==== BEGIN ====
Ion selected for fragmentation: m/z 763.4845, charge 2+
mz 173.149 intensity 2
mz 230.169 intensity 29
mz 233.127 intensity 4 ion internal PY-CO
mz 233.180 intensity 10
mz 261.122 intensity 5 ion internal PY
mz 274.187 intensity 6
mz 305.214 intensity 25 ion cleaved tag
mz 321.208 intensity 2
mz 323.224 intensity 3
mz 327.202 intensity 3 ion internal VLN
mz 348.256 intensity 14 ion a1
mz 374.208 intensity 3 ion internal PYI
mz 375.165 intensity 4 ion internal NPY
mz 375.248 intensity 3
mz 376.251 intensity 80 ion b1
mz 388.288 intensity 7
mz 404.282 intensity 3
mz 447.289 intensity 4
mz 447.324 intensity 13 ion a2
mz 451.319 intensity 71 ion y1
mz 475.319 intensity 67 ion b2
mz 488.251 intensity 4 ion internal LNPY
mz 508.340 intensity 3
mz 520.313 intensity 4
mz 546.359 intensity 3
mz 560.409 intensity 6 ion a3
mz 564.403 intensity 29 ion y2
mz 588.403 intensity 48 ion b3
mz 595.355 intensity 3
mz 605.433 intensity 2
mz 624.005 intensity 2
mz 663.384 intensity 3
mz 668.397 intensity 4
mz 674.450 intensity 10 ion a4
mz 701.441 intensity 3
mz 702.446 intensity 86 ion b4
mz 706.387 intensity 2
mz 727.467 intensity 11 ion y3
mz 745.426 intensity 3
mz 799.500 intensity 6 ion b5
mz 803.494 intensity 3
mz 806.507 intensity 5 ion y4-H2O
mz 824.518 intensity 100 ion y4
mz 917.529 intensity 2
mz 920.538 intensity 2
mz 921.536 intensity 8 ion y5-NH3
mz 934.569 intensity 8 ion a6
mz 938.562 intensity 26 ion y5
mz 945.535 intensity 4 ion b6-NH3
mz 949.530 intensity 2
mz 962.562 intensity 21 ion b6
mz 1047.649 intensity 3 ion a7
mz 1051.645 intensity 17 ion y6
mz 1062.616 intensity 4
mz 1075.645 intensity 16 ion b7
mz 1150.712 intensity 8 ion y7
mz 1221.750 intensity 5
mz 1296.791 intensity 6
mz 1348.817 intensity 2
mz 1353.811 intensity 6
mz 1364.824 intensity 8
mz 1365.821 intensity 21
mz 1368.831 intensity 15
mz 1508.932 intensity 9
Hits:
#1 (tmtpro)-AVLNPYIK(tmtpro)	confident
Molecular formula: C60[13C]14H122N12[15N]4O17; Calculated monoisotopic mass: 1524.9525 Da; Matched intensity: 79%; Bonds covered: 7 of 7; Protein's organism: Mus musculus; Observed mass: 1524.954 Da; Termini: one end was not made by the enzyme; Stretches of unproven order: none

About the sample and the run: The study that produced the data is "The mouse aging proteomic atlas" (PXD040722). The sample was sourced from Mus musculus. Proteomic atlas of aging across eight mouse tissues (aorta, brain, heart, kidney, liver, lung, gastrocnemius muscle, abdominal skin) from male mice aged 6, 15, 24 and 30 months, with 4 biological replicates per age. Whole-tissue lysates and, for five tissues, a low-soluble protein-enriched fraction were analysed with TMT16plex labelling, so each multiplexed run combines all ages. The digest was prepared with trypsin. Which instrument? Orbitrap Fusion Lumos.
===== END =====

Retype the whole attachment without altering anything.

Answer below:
Ion selected for fragmentation: m/z 763.4845, charge 2+
mz 173.149 intensity 2
mz 230.169 intensity 29
mz 233.127 intensity 4 ion internal PY-CO
mz 233.180 intensity 10
mz 261.122 intensity 5 ion internal PY
mz 274.187 intensity 6
mz 305.214 intensity 25 ion cleaved tag
mz 321.208 intensity 2
mz 323.224 intensity 3
mz 327.202 intensity 3 ion internal VLN
mz 348.256 intensity 14 ion a1
mz 374.208 intensity 3 ion internal PYI
mz 375.165 intensity 4 ion internal NPY
mz 375.248 intensity 3
mz 376.251 intensity 80 ion b1
mz 388.288 intensity 7
mz 404.282 intensity 3
mz 447.289 intensity 4
mz 447.324 intensity 13 ion a2
mz 451.319 intensity 71 ion y1
mz 475.319 intensity 67 ion b2
mz 488.251 intensity 4 ion internal LNPY
mz 508.340 intensity 3
mz 520.313 intensity 4
mz 546.359 intensity 3
mz 560.409 intensity 6 ion a3
mz 564.403 intensity 29 ion y2
mz 588.403 intensity 48 ion b3
mz 595.355 intensity 3
mz 605.433 intensity 2
mz 624.005 intensity 2
mz 663.384 intensity 3
mz 668.397 intensity 4
mz 674.450 intensity 10 ion a4
mz 701.441 intensity 3
mz 702.446 intensity 86 ion b4
mz 706.387 intensity 2
mz 727.467 intensity 11 ion y3
mz 745.426 intensity 3
mz 799.500 intensity 6 ion b5
mz 803.494 intensity 3
mz 806.507 intensity 5 ion y4-H2O
mz 824.518 intensity 100 ion y4
mz 917.529 intensity 2
mz 920.538 intensity 2
mz 921.536 intensity 8 ion y5-NH3
mz 934.569 intensity 8 ion a6
mz 938.562 intensity 26 ion y5
mz 945.535 intensity 4 ion b6-NH3
mz 949.530 intensity 2
mz 962.562 intensity 21 ion b6
mz 1047.649 intensity 3 ion a7
mz 1051.645 intensity 17 ion y6
mz 1062.616 intensity 4
mz 1075.645 intensity 16 ion b7
mz 1150.712 intensity 8 ion y7
mz 1221.750 intensity 5
mz 1296.791 intensity 6
mz 1348.817 intensity 2
mz 1353.811 intensity 6
mz 1364.824 intensity 8
mz 1365.821 intensity 21
mz 1368.831 intensity 15
mz 1508.932 intensity 9
Hits:
#1 (tmtpro)-AVLNPYIK(tmtpro)	confident
Molecular formula: C60[13C]14H122N12[15N]4O17; Calculated monoisotopic mass: 1524.9525 Da; Matched intensity: 79%; Bonds covered: 7 of 7; Protein's organism: Mus musculus; Observed mass: 1524.954 Da; Termini: one end was not made by the enzyme; Stretches of unproven order: none

About the sample and the run: The study that produced the data is "The mouse aging proteomic atlas" (PXD040722). The sample was sourced from Mus musculus. Proteomic atlas of aging across eight mouse tissues (aorta, brain, heart, kidney, liver, lung, gastrocnemius muscle, abdominal skin) from male mice aged 6, 15, 24 and 30 months, with 4 biological replicates per age. Whole-tissue lysates and, for five tissues, a low-soluble protein-enriched fraction were analysed with TMT16plex labelling, so each multiplexed run combines all ages. The digest was prepared with trypsin. Which instrument? Orbitrap Fusion Lumos.